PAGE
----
Until 1972, laws governing fathers were simple: “unless you’re wed, you’re dead.” Utah like other states, would like to keep fathers entombed. Twenty-one year old single father John Wyatt is very much alive, however, and wants to raise his baby daughter, Emma. With help from his mother, Jeri, and Emma’s mother, Emily Colleen Fahland, he should have no problem. Wyatt deserves accolades for stepping up to the plate when other unmarried fathers would have hidden in the dugout. Instead the State of Utah threw him a curve ball and called him out.
Wyatt’s story is just one in a string of cases that began when the US Supreme Court held in 1972 that state laws could not obliterate fathers. Back to that in a minute. First a recap of Wyatt’s struggle.
When Fahland of Woodbridge, Virginia learned she was pregnant, she began discussions with A (sic) Act of Love, a Utah adoption agency. According to Wyatt, however, she told him they would raise the baby together. When Wyatt learned of Emma’s birth, he rushed to the hospital where the officials lied to him, telling him Fahland and the baby were not there. Shortly after the birth, an employee of A (sic) Act of Love took Fahland and Emma to a nearby hotel where Fahland signed a consent to adoption. The prospective adoptive parents, Chandra and Thomas Zarembinski, who were at the hotel as well, took Emma to Utah two days later and filed a petition to adopt her.
Wyatt filed for custody in Virginia, six days after Emma’s birth and three days before the Zarembinski’s filed their petition for the adoption. The Virginia trial court ruled that the adoption could not proceed without Wyatt’s consent. A Utah trial court refused to honor the Virginia decision, ruling that Wyatt had waited too long to file his Virginia action under Utah law. Wyatt has appealed to the Utah Court of Appeals. Since Wyatt, Fahland, and Emma were all residents of Virgina, the Utah trial court should have honored the Virginia decision. If the Utah Court of Appeals upholds the adoption, as is likely, in spite of constitutional provisions requiring states to give credit to the judgments of other states, the case could be headed to the federal courts to resolve the conflict.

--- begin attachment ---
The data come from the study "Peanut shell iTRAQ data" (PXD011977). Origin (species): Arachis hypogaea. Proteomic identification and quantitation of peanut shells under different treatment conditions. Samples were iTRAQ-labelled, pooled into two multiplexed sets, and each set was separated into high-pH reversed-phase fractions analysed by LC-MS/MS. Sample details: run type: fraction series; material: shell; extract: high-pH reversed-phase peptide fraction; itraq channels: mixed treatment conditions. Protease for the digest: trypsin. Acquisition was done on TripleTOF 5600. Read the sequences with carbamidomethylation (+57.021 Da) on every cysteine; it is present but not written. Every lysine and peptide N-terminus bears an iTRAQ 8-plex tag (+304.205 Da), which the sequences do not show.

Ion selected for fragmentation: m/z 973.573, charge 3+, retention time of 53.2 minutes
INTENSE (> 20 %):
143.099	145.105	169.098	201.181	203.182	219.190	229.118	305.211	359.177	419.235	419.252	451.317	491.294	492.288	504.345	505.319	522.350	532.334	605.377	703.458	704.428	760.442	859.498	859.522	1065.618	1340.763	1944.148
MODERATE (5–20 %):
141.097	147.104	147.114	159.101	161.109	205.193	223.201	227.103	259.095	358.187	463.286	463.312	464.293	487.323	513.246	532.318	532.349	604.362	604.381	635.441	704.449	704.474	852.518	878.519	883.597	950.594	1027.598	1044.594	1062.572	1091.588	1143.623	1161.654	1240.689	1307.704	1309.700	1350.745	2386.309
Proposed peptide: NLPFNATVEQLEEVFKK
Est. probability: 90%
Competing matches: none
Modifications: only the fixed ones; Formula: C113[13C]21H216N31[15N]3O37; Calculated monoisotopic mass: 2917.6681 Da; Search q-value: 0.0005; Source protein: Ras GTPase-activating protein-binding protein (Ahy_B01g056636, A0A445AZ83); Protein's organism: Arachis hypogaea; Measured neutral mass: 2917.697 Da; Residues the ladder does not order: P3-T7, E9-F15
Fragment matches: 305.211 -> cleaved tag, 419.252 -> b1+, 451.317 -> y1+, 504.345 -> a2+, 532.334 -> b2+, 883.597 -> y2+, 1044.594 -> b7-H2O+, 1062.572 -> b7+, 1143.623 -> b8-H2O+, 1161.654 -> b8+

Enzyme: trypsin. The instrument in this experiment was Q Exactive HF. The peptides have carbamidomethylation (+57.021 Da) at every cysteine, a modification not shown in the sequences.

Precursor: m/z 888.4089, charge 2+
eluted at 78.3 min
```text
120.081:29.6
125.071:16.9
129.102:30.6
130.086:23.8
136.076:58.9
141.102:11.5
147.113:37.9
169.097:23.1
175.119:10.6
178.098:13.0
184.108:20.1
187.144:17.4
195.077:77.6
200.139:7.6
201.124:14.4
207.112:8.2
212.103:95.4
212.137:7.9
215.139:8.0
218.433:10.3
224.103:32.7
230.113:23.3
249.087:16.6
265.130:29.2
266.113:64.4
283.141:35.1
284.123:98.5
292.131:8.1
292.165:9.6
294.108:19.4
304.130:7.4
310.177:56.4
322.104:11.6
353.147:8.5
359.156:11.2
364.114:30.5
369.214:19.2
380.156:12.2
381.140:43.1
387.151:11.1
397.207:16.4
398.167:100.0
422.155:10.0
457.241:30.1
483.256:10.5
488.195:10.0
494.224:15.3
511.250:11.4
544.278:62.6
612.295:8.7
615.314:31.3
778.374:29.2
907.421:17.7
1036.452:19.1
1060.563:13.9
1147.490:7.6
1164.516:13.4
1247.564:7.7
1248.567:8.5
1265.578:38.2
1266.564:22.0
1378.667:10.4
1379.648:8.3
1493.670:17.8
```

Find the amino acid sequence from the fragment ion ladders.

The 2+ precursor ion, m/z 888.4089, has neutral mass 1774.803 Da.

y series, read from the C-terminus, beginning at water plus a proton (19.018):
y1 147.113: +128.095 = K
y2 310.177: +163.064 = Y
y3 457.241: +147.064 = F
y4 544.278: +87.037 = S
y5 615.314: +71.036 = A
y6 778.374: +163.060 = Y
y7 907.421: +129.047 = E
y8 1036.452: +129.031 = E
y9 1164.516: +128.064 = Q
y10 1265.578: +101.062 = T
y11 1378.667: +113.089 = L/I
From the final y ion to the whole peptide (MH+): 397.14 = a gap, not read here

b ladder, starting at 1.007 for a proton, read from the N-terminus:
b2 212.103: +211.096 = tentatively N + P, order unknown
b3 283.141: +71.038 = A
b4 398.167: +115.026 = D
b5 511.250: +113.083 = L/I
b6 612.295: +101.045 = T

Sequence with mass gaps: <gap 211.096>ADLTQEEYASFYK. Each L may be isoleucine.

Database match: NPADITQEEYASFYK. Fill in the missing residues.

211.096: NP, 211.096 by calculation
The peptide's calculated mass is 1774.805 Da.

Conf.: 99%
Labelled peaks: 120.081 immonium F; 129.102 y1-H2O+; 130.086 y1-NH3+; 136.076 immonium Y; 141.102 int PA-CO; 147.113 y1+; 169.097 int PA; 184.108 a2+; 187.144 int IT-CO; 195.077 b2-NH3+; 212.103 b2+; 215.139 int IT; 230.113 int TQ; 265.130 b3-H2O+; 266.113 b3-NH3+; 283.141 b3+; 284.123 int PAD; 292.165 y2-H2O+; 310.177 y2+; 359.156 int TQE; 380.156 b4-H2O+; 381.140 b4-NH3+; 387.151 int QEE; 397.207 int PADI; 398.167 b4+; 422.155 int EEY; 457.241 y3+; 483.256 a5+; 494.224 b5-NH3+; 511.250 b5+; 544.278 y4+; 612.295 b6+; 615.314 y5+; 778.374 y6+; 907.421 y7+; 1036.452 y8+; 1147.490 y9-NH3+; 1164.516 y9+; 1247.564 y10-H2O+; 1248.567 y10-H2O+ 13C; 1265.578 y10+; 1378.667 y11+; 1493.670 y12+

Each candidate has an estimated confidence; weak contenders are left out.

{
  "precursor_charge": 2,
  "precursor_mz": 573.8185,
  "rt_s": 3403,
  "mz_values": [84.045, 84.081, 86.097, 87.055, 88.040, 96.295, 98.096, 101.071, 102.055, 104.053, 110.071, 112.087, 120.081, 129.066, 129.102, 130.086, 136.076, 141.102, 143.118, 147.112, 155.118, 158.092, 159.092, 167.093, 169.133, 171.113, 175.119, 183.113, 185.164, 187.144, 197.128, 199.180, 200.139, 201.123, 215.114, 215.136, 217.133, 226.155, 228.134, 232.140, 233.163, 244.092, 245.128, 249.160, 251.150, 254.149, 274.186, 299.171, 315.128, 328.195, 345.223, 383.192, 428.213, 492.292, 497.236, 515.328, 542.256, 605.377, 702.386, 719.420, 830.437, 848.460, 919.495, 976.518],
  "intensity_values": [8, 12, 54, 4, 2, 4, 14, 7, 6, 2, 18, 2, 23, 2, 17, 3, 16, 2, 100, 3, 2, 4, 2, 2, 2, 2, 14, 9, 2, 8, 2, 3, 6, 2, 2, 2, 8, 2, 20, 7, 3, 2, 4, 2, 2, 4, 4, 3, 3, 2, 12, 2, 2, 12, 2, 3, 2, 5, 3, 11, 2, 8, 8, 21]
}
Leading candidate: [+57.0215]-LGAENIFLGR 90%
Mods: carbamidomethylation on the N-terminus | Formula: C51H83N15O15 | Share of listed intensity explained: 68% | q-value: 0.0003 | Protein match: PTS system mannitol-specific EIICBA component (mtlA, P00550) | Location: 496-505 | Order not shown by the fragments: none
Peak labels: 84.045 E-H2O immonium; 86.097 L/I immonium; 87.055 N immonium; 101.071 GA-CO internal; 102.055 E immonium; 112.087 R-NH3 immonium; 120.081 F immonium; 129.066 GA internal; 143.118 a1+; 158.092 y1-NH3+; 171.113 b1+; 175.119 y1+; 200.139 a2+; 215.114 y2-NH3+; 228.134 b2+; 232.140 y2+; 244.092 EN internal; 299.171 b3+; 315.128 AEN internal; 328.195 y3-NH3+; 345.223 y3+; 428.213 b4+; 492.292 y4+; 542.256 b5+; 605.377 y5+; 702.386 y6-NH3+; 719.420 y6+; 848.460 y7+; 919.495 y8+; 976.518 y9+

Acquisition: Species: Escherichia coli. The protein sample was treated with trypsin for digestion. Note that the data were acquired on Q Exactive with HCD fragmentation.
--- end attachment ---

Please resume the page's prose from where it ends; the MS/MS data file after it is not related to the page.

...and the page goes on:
Meanwhile, the Zarembinski‘s attorney chants the tired mantra that “they’re the only parents this child has ever known” ignoring the nine months Emma spent with her natural mother, Fahland. In cases where children have been returned to their natural and rightful parents after time spent with impostors, the children have not been shown to have suffered psychological damage. For a court to accept “the only parents she has ever known” argument would be to condone kidnapping. (I always wonder how adoptive parents in these contested cases reconcile themselves to keeping a child away from loving parents, particularly when so many children do need homes.
The adoption business in Utah is thriving, thanks to laws influenced by the Mormon Church which favors breaking up natural families in the name of family values. According to the Washington Post, “Baby Emma case puts state adoption laws between father, child,” there have been “at least 10 recent cases in which babies were taken to or born in Utah and adopted without an out-of-state father's consent.”
I have to admit, though, that my own state, liberal unchurched Oregon, is no better when it comes to father-friendliness, requiring single fathers to initiate paternity proceedings before their child is placed with the prospective adoptive parents. As a practical matter fathers must start paternity actions prior to the child’s birth because mothers sign irrevocable surrenders and children are placed with the adoptive parents within a day of birth.
Far from valuing families, Utah and Oregon are pimping for the adoption industry.